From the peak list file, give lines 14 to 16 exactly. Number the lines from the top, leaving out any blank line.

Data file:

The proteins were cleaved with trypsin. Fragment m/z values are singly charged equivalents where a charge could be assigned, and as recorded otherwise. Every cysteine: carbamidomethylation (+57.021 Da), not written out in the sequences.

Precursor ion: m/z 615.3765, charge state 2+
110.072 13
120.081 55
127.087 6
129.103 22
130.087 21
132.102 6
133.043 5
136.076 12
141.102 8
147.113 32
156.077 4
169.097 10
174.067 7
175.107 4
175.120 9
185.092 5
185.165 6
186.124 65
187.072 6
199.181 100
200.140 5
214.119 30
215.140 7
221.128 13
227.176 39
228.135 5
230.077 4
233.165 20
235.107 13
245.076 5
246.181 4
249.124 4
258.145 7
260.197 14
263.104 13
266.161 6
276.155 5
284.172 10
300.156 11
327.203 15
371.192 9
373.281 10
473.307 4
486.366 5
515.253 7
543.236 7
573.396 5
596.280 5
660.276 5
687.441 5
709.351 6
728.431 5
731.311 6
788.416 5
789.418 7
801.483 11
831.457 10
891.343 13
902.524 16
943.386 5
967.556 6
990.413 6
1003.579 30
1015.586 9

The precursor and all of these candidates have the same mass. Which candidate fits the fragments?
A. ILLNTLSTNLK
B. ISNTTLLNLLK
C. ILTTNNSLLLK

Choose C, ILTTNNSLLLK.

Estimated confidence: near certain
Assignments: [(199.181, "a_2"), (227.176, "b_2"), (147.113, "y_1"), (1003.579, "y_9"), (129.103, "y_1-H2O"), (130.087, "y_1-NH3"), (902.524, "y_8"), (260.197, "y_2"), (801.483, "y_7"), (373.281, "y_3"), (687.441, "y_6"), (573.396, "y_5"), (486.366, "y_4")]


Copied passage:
169.097 10
174.067 7
175.107 4